Hate speech is not free speech. Yelling that a building is on fire, when it is not on fire, is not free speech. Everything else is. This conclusion has been upheld by U.S. courts, including the Supreme Court. Why do I mention these facts? To clear the air for a discussion about freedom of speech.
I came to thinking about this topic when I went to a restaurant, and was silenced by a Palin supporter using the argument that “bringing up politics at the dinner table is really rude.” Resorting to social mores to silence opposition seemed like a cop-out to me. If I truly had the evidence on my side in an argument, I would see no need to resort to using social conventions to silence an opposing view. The others at the table would also be free to observe who was backing up their claims, and who was not. They would see whose evidence was more solid, and whose was more tenuous. I would have been more than happy to continue a discussion. But, the Palin supporter chose not open debate, but coercion – an argument from the authority of tradition. There is no such thing as a sound argument from authority. My opposition was silenced by a logical impossibility – and a socially sanctioned logical impossibility at that.
What does this have to do with free speech? If you have the facts on your side, then there is no need to use coercion, or insulate yourself from debate. Free speech favors those who have the facts. As author Sam Harris rightly said, “Facts are contagious. You can give me your reasons, and I will helplessly come to believe what you believe…That is what it is to be a rational person.” This is not to say that one should always be erring on the side of credulity. As Michael Shermer said in his (5/12/10) New Scientist article, “Scepticism is integral to the scientific process, because most claims turn out to be false. Weeding out the few kernels of wheat from the large pile of chaff requires extensive observation, careful experimentation and cautious inference. Science is scepticism and good scientists are sceptical.”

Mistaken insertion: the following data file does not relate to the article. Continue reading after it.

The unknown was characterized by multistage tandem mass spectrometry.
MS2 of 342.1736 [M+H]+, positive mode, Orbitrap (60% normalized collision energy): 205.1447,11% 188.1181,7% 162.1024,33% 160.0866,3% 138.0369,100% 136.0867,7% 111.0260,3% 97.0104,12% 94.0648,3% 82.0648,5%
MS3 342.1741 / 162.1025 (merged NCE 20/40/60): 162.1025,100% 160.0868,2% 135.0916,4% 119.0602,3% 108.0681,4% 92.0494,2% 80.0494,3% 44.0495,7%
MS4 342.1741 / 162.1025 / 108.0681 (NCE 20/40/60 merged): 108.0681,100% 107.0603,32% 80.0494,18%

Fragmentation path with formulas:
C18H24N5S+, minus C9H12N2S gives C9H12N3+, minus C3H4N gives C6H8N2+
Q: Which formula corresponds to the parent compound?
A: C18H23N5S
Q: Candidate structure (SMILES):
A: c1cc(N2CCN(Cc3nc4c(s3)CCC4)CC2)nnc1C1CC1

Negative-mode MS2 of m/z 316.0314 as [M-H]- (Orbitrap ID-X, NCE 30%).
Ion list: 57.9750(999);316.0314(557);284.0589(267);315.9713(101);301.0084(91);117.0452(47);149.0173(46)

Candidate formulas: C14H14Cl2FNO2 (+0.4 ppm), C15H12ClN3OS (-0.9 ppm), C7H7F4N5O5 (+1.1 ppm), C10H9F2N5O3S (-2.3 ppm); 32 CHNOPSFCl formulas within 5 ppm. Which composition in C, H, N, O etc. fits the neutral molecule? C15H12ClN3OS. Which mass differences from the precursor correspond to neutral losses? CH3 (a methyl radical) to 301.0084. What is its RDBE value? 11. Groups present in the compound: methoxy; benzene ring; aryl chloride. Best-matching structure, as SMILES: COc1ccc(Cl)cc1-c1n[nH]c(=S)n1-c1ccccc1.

Observe what happened recently to the creators of South Park. They were threatened with violence by a radical Muslim group. Why did this happen? Because South Park depicted Prophet Mohammed in a bear costume. In a civil society, if you oppose an idea, democratic means are available to counter it. However, there is one caveat: for your objections to be “contagious” enough to reach a large segment of the population, they should be truthful. Failing that, there is not much you can do except hope that enough gullible people believe your big lie. American society has a touchy relationship with Islam which has gotten more negative since 2001. Sensing all that, the radical Muslim group resorted to coercion through the threat of violence. If they had the facts and sound arguments on their side, the threat of violence may not have been used.
What is there to learn from this? An idea is weak if the only way it can survive is through the use of force and ignorance. In a civil society, a strong, truthful idea can withstand criticism from all sides. It needs no special protection, no double standards, no transformation into ‘sacred cow’. (That is why scientists peer-review their papers. The best experts in the field hammer away at your ideas. And, you can actually be applauded, in science, for proving yourself wrong! Imagine if that happened in politics or religion.)
A truthful idea persists because all sides, when they question it, will get the same results. (Whether or not they accept the results is another story.) A weak idea is weeded out in a civil society: it cannot survive relentless questioning. Therefore, free speech is essential if truthful ideas are to triumph over bogus ones. Free speech sets truth free, and the truth will set you free.